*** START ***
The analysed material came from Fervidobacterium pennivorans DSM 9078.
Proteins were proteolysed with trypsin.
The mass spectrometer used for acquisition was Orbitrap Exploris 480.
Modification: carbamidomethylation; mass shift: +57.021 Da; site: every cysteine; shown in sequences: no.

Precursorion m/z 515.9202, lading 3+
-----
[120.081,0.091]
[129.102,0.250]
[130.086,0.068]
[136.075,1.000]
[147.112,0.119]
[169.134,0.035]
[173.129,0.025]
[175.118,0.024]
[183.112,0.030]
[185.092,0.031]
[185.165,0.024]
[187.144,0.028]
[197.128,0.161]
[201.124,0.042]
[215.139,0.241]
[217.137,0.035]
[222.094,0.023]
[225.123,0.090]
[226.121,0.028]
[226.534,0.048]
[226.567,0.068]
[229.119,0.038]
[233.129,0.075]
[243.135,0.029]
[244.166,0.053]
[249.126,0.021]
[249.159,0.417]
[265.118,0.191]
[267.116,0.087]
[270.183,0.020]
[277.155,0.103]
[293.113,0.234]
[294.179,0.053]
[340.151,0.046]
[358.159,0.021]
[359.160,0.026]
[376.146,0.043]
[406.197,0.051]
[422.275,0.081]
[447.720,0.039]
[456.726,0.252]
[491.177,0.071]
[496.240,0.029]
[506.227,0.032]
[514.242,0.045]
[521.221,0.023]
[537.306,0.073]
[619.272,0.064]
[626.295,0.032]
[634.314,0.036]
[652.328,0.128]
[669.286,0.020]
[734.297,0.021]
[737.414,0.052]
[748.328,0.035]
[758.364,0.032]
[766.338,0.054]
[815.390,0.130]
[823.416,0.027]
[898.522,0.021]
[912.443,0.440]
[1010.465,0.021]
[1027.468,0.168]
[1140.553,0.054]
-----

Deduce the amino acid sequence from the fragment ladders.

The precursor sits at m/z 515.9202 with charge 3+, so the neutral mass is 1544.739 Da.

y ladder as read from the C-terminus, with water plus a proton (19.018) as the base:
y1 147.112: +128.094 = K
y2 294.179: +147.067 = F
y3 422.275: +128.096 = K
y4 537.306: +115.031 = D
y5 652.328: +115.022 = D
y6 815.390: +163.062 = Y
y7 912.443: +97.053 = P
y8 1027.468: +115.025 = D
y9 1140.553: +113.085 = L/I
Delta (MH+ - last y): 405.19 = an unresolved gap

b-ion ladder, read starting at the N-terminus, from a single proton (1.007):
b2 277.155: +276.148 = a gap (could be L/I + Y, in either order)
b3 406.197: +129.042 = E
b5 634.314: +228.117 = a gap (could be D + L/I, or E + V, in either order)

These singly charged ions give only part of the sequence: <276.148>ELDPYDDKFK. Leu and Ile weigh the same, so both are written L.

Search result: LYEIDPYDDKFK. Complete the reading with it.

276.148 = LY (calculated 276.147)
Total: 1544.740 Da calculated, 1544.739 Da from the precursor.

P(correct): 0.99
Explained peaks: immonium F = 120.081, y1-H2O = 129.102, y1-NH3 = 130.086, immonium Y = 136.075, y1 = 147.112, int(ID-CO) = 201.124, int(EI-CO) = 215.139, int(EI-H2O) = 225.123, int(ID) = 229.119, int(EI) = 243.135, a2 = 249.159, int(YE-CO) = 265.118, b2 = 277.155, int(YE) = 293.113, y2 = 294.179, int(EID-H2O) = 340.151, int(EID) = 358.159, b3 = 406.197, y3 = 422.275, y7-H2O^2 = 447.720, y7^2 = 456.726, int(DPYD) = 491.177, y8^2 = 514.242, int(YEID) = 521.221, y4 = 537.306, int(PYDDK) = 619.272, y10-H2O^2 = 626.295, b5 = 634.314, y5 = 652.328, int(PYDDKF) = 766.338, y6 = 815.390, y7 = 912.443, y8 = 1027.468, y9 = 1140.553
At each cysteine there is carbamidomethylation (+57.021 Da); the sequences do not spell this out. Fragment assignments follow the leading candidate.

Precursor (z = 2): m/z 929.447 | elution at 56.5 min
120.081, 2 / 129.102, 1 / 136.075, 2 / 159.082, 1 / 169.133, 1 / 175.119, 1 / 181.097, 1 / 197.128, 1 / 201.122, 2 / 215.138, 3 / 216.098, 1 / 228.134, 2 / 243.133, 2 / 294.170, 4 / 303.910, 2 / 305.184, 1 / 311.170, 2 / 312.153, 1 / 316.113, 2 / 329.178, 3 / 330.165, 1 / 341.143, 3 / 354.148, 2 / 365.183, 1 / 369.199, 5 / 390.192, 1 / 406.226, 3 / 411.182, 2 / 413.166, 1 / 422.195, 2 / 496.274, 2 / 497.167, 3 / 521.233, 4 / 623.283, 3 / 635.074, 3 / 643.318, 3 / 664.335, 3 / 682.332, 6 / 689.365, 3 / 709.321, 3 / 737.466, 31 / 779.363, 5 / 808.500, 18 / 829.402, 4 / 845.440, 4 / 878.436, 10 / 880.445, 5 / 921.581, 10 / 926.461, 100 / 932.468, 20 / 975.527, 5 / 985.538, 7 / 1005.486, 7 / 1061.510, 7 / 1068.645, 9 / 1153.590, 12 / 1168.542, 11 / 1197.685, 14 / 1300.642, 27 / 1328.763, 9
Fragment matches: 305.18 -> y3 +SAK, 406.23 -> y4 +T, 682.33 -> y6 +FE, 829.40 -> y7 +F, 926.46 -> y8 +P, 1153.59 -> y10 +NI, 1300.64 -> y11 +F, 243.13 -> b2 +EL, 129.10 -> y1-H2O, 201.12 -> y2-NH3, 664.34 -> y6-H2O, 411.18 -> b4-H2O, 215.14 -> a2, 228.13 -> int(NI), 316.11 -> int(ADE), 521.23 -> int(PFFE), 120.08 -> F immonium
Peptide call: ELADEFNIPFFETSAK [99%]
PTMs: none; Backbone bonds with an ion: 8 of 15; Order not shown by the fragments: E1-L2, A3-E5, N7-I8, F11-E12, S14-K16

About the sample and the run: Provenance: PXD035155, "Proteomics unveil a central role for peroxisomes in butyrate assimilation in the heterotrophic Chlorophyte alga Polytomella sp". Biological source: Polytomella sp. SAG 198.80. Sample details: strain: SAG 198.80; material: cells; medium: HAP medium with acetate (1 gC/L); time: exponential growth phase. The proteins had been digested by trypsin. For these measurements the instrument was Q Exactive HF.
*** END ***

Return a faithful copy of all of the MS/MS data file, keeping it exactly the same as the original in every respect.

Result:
The analysed material came from Fervidobacterium pennivorans DSM 9078.
Proteins were proteolysed with trypsin.
The mass spectrometer used for acquisition was Orbitrap Exploris 480.
Modification: carbamidomethylation; mass shift: +57.021 Da; site: every cysteine; shown in sequences: no.

Precursorion m/z 515.9202, lading 3+
-----
[120.081,0.091]
[129.102,0.250]
[130.086,0.068]
[136.075,1.000]
[147.112,0.119]
[169.134,0.035]
[173.129,0.025]
[175.118,0.024]
[183.112,0.030]
[185.092,0.031]
[185.165,0.024]
[187.144,0.028]
[197.128,0.161]
[201.124,0.042]
[215.139,0.241]
[217.137,0.035]
[222.094,0.023]
[225.123,0.090]
[226.121,0.028]
[226.534,0.048]
[226.567,0.068]
[229.119,0.038]
[233.129,0.075]
[243.135,0.029]
[244.166,0.053]
[249.126,0.021]
[249.159,0.417]
[265.118,0.191]
[267.116,0.087]
[270.183,0.020]
[277.155,0.103]
[293.113,0.234]
[294.179,0.053]
[340.151,0.046]
[358.159,0.021]
[359.160,0.026]
[376.146,0.043]
[406.197,0.051]
[422.275,0.081]
[447.720,0.039]
[456.726,0.252]
[491.177,0.071]
[496.240,0.029]
[506.227,0.032]
[514.242,0.045]
[521.221,0.023]
[537.306,0.073]
[619.272,0.064]
[626.295,0.032]
[634.314,0.036]
[652.328,0.128]
[669.286,0.020]
[734.297,0.021]
[737.414,0.052]
[748.328,0.035]
[758.364,0.032]
[766.338,0.054]
[815.390,0.130]
[823.416,0.027]
[898.522,0.021]
[912.443,0.440]
[1010.465,0.021]
[1027.468,0.168]
[1140.553,0.054]
-----

Deduce the amino acid sequence from the fragment ladders.

The precursor sits at m/z 515.9202 with charge 3+, so the neutral mass is 1544.739 Da.

y ladder as read from the C-terminus, with water plus a proton (19.018) as the base:
y1 147.112: +128.094 = K
y2 294.179: +147.067 = F
y3 422.275: +128.096 = K
y4 537.306: +115.031 = D
y5 652.328: +115.022 = D
y6 815.390: +163.062 = Y
y7 912.443: +97.053 = P
y8 1027.468: +115.025 = D
y9 1140.553: +113.085 = L/I
Delta (MH+ - last y): 405.19 = an unresolved gap

b-ion ladder, read starting at the N-terminus, from a single proton (1.007):
b2 277.155: +276.148 = a gap (could be L/I + Y, in either order)
b3 406.197: +129.042 = E
b5 634.314: +228.117 = a gap (could be D + L/I, or E + V, in either order)

These singly charged ions give only part of the sequence: <276.148>ELDPYDDKFK. Leu and Ile weigh the same, so both are written L.

Search result: LYEIDPYDDKFK. Complete the reading with it.

276.148 = LY (calculated 276.147)
Total: 1544.740 Da calculated, 1544.739 Da from the precursor.

P(correct): 0.99
Explained peaks: immonium F = 120.081, y1-H2O = 129.102, y1-NH3 = 130.086, immonium Y = 136.075, y1 = 147.112, int(ID-CO) = 201.124, int(EI-CO) = 215.139, int(EI-H2O) = 225.123, int(ID) = 229.119, int(EI) = 243.135, a2 = 249.159, int(YE-CO) = 265.118, b2 = 277.155, int(YE) = 293.113, y2 = 294.179, int(EID-H2O) = 340.151, int(EID) = 358.159, b3 = 406.197, y3 = 422.275, y7-H2O^2 = 447.720, y7^2 = 456.726, int(DPYD) = 491.177, y8^2 = 514.242, int(YEID) = 521.221, y4 = 537.306, int(PYDDK) = 619.272, y10-H2O^2 = 626.295, b5 = 634.314, y5 = 652.328, int(PYDDKF) = 766.338, y6 = 815.390, y7 = 912.443, y8 = 1027.468, y9 = 1140.553
At each cysteine there is carbamidomethylation (+57.021 Da); the sequences do not spell this out. Fragment assignments follow the leading candidate.

Precursor (z = 2): m/z 929.447 | elution at 56.5 min
120.081, 2 / 129.102, 1 / 136.075, 2 / 159.082, 1 / 169.133, 1 / 175.119, 1 / 181.097, 1 / 197.128, 1 / 201.122, 2 / 215.138, 3 / 216.098, 1 / 228.134, 2 / 243.133, 2 / 294.170, 4 / 303.910, 2 / 305.184, 1 / 311.170, 2 / 312.153, 1 / 316.113, 2 / 329.178, 3 / 330.165, 1 / 341.143, 3 / 354.148, 2 / 365.183, 1 / 369.199, 5 / 390.192, 1 / 406.226, 3 / 411.182, 2 / 413.166, 1 / 422.195, 2 / 496.274, 2 / 497.167, 3 / 521.233, 4 / 623.283, 3 / 635.074, 3 / 643.318, 3 / 664.335, 3 / 682.332, 6 / 689.365, 3 / 709.321, 3 / 737.466, 31 / 779.363, 5 / 808.500, 18 / 829.402, 4 / 845.440, 4 / 878.436, 10 / 880.445, 5 / 921.581, 10 / 926.461, 100 / 932.468, 20 / 975.527, 5 / 985.538, 7 / 1005.486, 7 / 1061.510, 7 / 1068.645, 9 / 1153.590, 12 / 1168.542, 11 / 1197.685, 14 / 1300.642, 27 / 1328.763, 9
Fragment matches: 305.18 -> y3 +SAK, 406.23 -> y4 +T, 682.33 -> y6 +FE, 829.40 -> y7 +F, 926.46 -> y8 +P, 1153.59 -> y10 +NI, 1300.64 -> y11 +F, 243.13 -> b2 +EL, 129.10 -> y1-H2O, 201.12 -> y2-NH3, 664.34 -> y6-H2O, 411.18 -> b4-H2O, 215.14 -> a2, 228.13 -> int(NI), 316.11 -> int(ADE), 521.23 -> int(PFFE), 120.08 -> F immonium
Peptide call: ELADEFNIPFFETSAK [99%]
PTMs: none; Backbone bonds with an ion: 8 of 15; Order not shown by the fragments: E1-L2, A3-E5, N7-I8, F11-E12, S14-K16

About the sample and the run: Provenance: PXD035155, "Proteomics unveil a central role for peroxisomes in butyrate assimilation in the heterotrophic Chlorophyte alga Polytomella sp". Biological source: Polytomella sp. SAG 198.80. Sample details: strain: SAG 198.80; material: cells; medium: HAP medium with acetate (1 gC/L); time: exponential growth phase. The proteins had been digested by trypsin. For these measurements the instrument was Q Exactive HF.